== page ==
The creative agency Peter Principle – reputation gone wrong

879094_80a1447caf_m.jpgComing across some really bad advertising and branding lately, from some of the world’s leading agencies, I realised the following:

Every creative agency evolves to the point where it has the highest chance to have bad ideas approved by clients and implemented.


  • Every creative process involves the creation of some bad ideas along good ones.
  • Creatives are often not objective about their own ideas, and will occasionally try to pitch them to clients.
  • You’d think that the better an agency’s reputation is, the more clients expect, but the reality is that this reputation will have a certain voodoo affect, intimidating clients into believing that maybe not getting the agency’s ideas is their own fault (emperor’s new cloths).
  • The fact that successful agencies tend to become better and better presenters and sellers of ideas as they evolve also helps.
  • The amount/rate of bad ideas succeeding in traveling outside of the agency may decrease with experience, but then ego, which grows with reputation, kicks in and “mitigates” criticism.
  • So a top-5 agency, has a better chances of selling a bad idea to it’s client than anybody else. QED

    Wikipedia: “The Peter Principle is a theory originated by Dr. Laurence J. Peter. It states that successful members of a hierarchical organization are eventually promoted to their highest level of competence, after which further promotion raises them to a level at which they are not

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5 thoughts on “The creative agency Peter Principle – reputation gone wrong

  1. i think it’s very likely caused by greediness of these agencies. they paid the big guns in order to become what they are, but when they are at the top they can start being cheap and taking cheaper creators to work for them.


  2. Or they move the senior designers into management/direction roles and let the juniors do the work.
    With many big agencies the junior designers and consultants do all the work while the more experienced members of the team “manage the client relationship”

    but what you and i mention aren’t peter principles…


  3. All this is true, but there is a yin to this yang. The customer is also complicit most of the time in dumb marketing ideas. Most (big) customers want to be in the mediocre middle, and they aren’t looking to take intelligent risks.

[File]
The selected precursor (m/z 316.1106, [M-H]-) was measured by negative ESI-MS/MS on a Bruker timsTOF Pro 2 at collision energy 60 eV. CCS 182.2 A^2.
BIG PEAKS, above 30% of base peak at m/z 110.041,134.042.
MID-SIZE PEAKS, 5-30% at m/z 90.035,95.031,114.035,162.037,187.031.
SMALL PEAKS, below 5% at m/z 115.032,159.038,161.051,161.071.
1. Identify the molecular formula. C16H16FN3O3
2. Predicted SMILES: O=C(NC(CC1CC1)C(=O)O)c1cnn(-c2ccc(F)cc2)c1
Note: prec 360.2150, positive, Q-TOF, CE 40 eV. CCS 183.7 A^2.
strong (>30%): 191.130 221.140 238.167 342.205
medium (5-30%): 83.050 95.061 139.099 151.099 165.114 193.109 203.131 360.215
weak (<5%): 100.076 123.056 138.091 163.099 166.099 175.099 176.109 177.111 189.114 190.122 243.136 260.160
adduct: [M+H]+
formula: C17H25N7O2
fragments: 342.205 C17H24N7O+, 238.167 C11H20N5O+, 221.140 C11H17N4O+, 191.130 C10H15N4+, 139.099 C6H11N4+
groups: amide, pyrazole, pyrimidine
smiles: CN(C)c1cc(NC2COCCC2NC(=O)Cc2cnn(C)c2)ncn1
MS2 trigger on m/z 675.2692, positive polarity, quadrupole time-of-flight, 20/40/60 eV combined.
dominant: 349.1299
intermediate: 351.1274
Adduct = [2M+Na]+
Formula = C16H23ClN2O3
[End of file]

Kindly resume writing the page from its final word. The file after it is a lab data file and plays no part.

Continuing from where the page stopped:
The big agencies get their reputation, and that reputation becomes a Good Housekeeping Seal of Approval that lousy marketers use to get their lousy work approved through the channels. It’s the same old argument as “no one ever got fired for recommending IBM”. If a top name agency is doing the work, it must be top quality work. Therefore, even though the client insisted on the approach, or decided to spend all their money on slick, but incomprehensible and poorly targeted superbowl TV ads when an internet campaign or a cheesy infomercial or talking with customers on a blog would have delivered vastly superior results for less money, they can always point at the agency expertise for having made the mistake and justify their bad decisions ex post facto.

    The big name agency wants to win the business, so instead of thinking about the problem and the end customer’s needs, they think about what the client will buy. In order to keep their big name, they must keep snagging big clients, so they whore themselves and become the latest example of the Peter Principle in action.

    I think there are lots of people in the top name agencies who know they are doing bad work, but to do good work, they have to be willing to fire bad clients. Most big agencies are part of big public companies now, and that means they must deliver their 22% net margin each and every quarter, or the management is toast, so firing a bad client or being controversial and telling the client the truth can never happen. He who wins the deals keeps his job.

    If companies want truly great work, work that talks to and resonates with customers, they need to be talking to the small mavericks who will speak their mind. People like you and me, for example.


  4. Thanks for that comment, Paul.
    I think that interesting things have been happening with small agencies here in the UK – some independent, and some Indy spin-offs of big agencies.
    In the long run, I would like to believe that the industry will change and that creative integrity will win…


  5. I would like to believe in the tooth fairy.

    Good work will always be the exception: that’s why it is so noticeable. It will be an extraordinarily rare exception in large agency settings for the reasons we’ve identified. They do so much of the work that of course they will have an occasional day or two of enlightenment (if you put an infinite number of monkeys in front of word processors, one of them will write a Shakespeare play by accident) but as a percentage of their output, it will be close to nil. It will always be that way.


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